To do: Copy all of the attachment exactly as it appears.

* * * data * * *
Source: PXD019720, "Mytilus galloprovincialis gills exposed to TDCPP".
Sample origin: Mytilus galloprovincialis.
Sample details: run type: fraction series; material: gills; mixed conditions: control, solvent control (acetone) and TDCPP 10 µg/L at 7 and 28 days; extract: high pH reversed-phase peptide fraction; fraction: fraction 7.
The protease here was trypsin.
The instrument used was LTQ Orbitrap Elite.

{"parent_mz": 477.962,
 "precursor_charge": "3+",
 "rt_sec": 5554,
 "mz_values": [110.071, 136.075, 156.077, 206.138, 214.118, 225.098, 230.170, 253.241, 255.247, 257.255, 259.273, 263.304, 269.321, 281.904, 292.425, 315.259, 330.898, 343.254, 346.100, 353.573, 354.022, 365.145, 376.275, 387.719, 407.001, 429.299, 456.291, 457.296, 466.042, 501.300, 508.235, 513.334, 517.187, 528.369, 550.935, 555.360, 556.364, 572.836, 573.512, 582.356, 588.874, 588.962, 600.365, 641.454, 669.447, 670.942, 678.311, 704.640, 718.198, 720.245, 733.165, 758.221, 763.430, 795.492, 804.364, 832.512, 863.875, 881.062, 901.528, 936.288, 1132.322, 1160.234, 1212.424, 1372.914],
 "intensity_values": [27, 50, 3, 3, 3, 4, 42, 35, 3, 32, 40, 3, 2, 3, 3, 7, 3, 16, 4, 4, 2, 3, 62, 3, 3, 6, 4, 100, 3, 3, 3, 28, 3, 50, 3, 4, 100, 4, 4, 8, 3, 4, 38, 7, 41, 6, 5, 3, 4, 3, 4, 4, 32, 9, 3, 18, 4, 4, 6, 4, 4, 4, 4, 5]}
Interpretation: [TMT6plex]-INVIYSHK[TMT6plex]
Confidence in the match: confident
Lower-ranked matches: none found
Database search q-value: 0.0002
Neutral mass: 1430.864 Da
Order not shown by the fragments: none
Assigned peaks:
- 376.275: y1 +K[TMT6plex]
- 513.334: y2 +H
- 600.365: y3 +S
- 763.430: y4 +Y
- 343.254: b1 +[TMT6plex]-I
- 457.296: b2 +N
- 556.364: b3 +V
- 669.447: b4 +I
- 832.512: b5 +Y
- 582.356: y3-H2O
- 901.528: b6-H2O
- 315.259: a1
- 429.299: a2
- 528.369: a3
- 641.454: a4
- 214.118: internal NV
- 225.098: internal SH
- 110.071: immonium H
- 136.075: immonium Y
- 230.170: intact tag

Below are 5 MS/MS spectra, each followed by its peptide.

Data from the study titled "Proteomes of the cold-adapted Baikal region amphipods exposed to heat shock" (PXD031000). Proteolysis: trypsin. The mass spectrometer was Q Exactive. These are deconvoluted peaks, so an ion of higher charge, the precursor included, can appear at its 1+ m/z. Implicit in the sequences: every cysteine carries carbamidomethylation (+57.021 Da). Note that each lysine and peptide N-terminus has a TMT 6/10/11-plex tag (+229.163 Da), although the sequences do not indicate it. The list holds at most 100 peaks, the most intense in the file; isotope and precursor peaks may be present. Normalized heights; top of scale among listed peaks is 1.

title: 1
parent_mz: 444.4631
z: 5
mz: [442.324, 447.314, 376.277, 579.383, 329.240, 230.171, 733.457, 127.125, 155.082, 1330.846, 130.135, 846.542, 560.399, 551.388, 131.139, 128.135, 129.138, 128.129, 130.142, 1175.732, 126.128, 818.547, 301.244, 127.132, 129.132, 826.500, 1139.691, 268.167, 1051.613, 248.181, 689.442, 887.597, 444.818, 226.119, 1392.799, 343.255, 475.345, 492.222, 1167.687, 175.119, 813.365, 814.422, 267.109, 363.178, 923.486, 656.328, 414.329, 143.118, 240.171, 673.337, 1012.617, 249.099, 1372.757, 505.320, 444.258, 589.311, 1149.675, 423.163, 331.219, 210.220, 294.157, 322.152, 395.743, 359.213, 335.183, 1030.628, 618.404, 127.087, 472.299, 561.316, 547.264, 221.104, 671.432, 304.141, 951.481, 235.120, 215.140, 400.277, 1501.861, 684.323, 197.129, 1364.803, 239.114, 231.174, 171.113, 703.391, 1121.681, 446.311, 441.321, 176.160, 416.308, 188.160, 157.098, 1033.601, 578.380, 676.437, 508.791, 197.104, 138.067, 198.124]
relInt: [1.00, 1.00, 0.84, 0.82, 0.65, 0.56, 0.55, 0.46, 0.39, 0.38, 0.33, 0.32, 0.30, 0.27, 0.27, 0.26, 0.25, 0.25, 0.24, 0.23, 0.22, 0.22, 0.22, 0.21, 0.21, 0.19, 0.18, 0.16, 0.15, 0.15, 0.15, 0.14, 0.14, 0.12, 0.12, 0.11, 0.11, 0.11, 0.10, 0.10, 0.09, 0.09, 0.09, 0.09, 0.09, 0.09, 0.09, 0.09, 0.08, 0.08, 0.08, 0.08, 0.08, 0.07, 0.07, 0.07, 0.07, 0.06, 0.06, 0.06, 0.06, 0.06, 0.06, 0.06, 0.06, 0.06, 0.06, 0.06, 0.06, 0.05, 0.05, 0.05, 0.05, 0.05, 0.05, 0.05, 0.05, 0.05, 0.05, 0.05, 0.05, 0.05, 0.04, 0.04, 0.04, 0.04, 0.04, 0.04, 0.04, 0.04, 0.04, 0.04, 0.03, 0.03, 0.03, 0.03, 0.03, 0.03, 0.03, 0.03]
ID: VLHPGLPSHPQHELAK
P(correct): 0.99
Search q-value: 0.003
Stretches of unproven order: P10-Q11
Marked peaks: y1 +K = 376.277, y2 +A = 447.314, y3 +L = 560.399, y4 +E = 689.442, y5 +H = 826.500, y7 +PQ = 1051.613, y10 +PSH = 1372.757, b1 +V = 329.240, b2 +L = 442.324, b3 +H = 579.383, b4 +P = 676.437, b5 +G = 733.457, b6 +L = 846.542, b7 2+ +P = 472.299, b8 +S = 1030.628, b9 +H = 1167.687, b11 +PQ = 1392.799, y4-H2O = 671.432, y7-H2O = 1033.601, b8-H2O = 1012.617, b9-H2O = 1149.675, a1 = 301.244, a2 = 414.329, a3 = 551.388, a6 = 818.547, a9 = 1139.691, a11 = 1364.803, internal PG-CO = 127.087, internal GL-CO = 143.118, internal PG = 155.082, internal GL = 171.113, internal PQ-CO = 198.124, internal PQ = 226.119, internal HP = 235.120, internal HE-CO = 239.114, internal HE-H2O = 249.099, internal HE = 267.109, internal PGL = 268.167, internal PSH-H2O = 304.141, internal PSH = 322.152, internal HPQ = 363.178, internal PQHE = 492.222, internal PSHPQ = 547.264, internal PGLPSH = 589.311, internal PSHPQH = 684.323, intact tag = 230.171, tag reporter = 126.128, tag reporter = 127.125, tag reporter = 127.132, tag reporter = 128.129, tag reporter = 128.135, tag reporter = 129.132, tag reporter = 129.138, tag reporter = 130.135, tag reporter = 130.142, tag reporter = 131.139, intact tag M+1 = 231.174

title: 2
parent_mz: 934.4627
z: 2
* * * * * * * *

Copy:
Source: PXD019720, "Mytilus galloprovincialis gills exposed to TDCPP".
Sample origin: Mytilus galloprovincialis.
Sample details: run type: fraction series; material: gills; mixed conditions: control, solvent control (acetone) and TDCPP 10 µg/L at 7 and 28 days; extract: high pH reversed-phase peptide fraction; fraction: fraction 7.
The protease here was trypsin.
The instrument used was LTQ Orbitrap Elite.

{"parent_mz": 477.962,
 "precursor_charge": "3+",
 "rt_sec": 5554,
 "mz_values": [110.071, 136.075, 156.077, 206.138, 214.118, 225.098, 230.170, 253.241, 255.247, 257.255, 259.273, 263.304, 269.321, 281.904, 292.425, 315.259, 330.898, 343.254, 346.100, 353.573, 354.022, 365.145, 376.275, 387.719, 407.001, 429.299, 456.291, 457.296, 466.042, 501.300, 508.235, 513.334, 517.187, 528.369, 550.935, 555.360, 556.364, 572.836, 573.512, 582.356, 588.874, 588.962, 600.365, 641.454, 669.447, 670.942, 678.311, 704.640, 718.198, 720.245, 733.165, 758.221, 763.430, 795.492, 804.364, 832.512, 863.875, 881.062, 901.528, 936.288, 1132.322, 1160.234, 1212.424, 1372.914],
 "intensity_values": [27, 50, 3, 3, 3, 4, 42, 35, 3, 32, 40, 3, 2, 3, 3, 7, 3, 16, 4, 4, 2, 3, 62, 3, 3, 6, 4, 100, 3, 3, 3, 28, 3, 50, 3, 4, 100, 4, 4, 8, 3, 4, 38, 7, 41, 6, 5, 3, 4, 3, 4, 4, 32, 9, 3, 18, 4, 4, 6, 4, 4, 4, 4, 5]}
Interpretation: [TMT6plex]-INVIYSHK[TMT6plex]
Confidence in the match: confident
Lower-ranked matches: none found
Database search q-value: 0.0002
Neutral mass: 1430.864 Da
Order not shown by the fragments: none
Assigned peaks:
- 376.275: y1 +K[TMT6plex]
- 513.334: y2 +H
- 600.365: y3 +S
- 763.430: y4 +Y
- 343.254: b1 +[TMT6plex]-I
- 457.296: b2 +N
- 556.364: b3 +V
- 669.447: b4 +I
- 832.512: b5 +Y
- 582.356: y3-H2O
- 901.528: b6-H2O
- 315.259: a1
- 429.299: a2
- 528.369: a3
- 641.454: a4
- 214.118: internal NV
- 225.098: internal SH
- 110.071: immonium H
- 136.075: immonium Y
- 230.170: intact tag

Below are 5 MS/MS spectra, each followed by its peptide.

Data from the study titled "Proteomes of the cold-adapted Baikal region amphipods exposed to heat shock" (PXD031000). Proteolysis: trypsin. The mass spectrometer was Q Exactive. These are deconvoluted peaks, so an ion of higher charge, the precursor included, can appear at its 1+ m/z. Implicit in the sequences: every cysteine carries carbamidomethylation (+57.021 Da). Note that each lysine and peptide N-terminus has a TMT 6/10/11-plex tag (+229.163 Da), although the sequences do not indicate it. The list holds at most 100 peaks, the most intense in the file; isotope and precursor peaks may be present. Normalized heights; top of scale among listed peaks is 1.

title: 1
parent_mz: 444.4631
z: 5
mz: [442.324, 447.314, 376.277, 579.383, 329.240, 230.171, 733.457, 127.125, 155.082, 1330.846, 130.135, 846.542, 560.399, 551.388, 131.139, 128.135, 129.138, 128.129, 130.142, 1175.732, 126.128, 818.547, 301.244, 127.132, 129.132, 826.500, 1139.691, 268.167, 1051.613, 248.181, 689.442, 887.597, 444.818, 226.119, 1392.799, 343.255, 475.345, 492.222, 1167.687, 175.119, 813.365, 814.422, 267.109, 363.178, 923.486, 656.328, 414.329, 143.118, 240.171, 673.337, 1012.617, 249.099, 1372.757, 505.320, 444.258, 589.311, 1149.675, 423.163, 331.219, 210.220, 294.157, 322.152, 395.743, 359.213, 335.183, 1030.628, 618.404, 127.087, 472.299, 561.316, 547.264, 221.104, 671.432, 304.141, 951.481, 235.120, 215.140, 400.277, 1501.861, 684.323, 197.129, 1364.803, 239.114, 231.174, 171.113, 703.391, 1121.681, 446.311, 441.321, 176.160, 416.308, 188.160, 157.098, 1033.601, 578.380, 676.437, 508.791, 197.104, 138.067, 198.124]
relInt: [1.00, 1.00, 0.84, 0.82, 0.65, 0.56, 0.55, 0.46, 0.39, 0.38, 0.33, 0.32, 0.30, 0.27, 0.27, 0.26, 0.25, 0.25, 0.24, 0.23, 0.22, 0.22, 0.22, 0.21, 0.21, 0.19, 0.18, 0.16, 0.15, 0.15, 0.15, 0.14, 0.14, 0.12, 0.12, 0.11, 0.11, 0.11, 0.10, 0.10, 0.09, 0.09, 0.09, 0.09, 0.09, 0.09, 0.09, 0.09, 0.08, 0.08, 0.08, 0.08, 0.08, 0.07, 0.07, 0.07, 0.07, 0.06, 0.06, 0.06, 0.06, 0.06, 0.06, 0.06, 0.06, 0.06, 0.06, 0.06, 0.06, 0.05, 0.05, 0.05, 0.05, 0.05, 0.05, 0.05, 0.05, 0.05, 0.05, 0.05, 0.05, 0.05, 0.04, 0.04, 0.04, 0.04, 0.04, 0.04, 0.04, 0.04, 0.04, 0.04, 0.03, 0.03, 0.03, 0.03, 0.03, 0.03, 0.03, 0.03]
ID: VLHPGLPSHPQHELAK
P(correct): 0.99
Search q-value: 0.003
Stretches of unproven order: P10-Q11
Marked peaks: y1 +K = 376.277, y2 +A = 447.314, y3 +L = 560.399, y4 +E = 689.442, y5 +H = 826.500, y7 +PQ = 1051.613, y10 +PSH = 1372.757, b1 +V = 329.240, b2 +L = 442.324, b3 +H = 579.383, b4 +P = 676.437, b5 +G = 733.457, b6 +L = 846.542, b7 2+ +P = 472.299, b8 +S = 1030.628, b9 +H = 1167.687, b11 +PQ = 1392.799, y4-H2O = 671.432, y7-H2O = 1033.601, b8-H2O = 1012.617, b9-H2O = 1149.675, a1 = 301.244, a2 = 414.329, a3 = 551.388, a6 = 818.547, a9 = 1139.691, a11 = 1364.803, internal PG-CO = 127.087, internal GL-CO = 143.118, internal PG = 155.082, internal GL = 171.113, internal PQ-CO = 198.124, internal PQ = 226.119, internal HP = 235.120, internal HE-CO = 239.114, internal HE-H2O = 249.099, internal HE = 267.109, internal PGL = 268.167, internal PSH-H2O = 304.141, internal PSH = 322.152, internal HPQ = 363.178, internal PQHE = 492.222, internal PSHPQ = 547.264, internal PGLPSH = 589.311, internal PSHPQH = 684.323, intact tag = 230.171, tag reporter = 126.128, tag reporter = 127.125, tag reporter = 127.132, tag reporter = 128.129, tag reporter = 128.135, tag reporter = 129.132, tag reporter = 129.138, tag reporter = 130.135, tag reporter = 130.142, tag reporter = 131.139, intact tag M+1 = 231.174

title: 2
parent_mz: 934.4627
z: 2